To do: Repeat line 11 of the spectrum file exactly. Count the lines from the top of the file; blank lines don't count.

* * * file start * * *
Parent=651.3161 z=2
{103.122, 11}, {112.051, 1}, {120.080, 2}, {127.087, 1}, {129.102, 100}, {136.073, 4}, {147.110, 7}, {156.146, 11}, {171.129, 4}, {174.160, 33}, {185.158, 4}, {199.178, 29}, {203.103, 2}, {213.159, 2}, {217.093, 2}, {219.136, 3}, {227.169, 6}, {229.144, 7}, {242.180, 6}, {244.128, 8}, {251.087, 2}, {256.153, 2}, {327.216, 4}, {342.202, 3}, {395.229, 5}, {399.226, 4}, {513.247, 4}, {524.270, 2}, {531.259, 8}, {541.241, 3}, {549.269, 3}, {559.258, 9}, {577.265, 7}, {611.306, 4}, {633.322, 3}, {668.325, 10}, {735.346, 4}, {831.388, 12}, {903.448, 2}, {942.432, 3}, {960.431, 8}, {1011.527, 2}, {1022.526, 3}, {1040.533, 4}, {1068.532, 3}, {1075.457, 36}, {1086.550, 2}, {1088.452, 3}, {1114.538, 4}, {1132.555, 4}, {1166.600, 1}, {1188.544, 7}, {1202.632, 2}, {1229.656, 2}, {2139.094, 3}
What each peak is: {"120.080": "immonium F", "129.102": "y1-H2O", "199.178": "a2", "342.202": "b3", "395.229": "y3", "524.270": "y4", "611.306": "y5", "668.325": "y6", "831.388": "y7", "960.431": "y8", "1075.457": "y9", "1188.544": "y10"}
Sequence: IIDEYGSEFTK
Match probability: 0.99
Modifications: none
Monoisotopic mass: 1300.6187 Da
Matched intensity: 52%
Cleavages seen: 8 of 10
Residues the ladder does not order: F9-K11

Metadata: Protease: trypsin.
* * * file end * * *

Metadata: Protease: trypsin.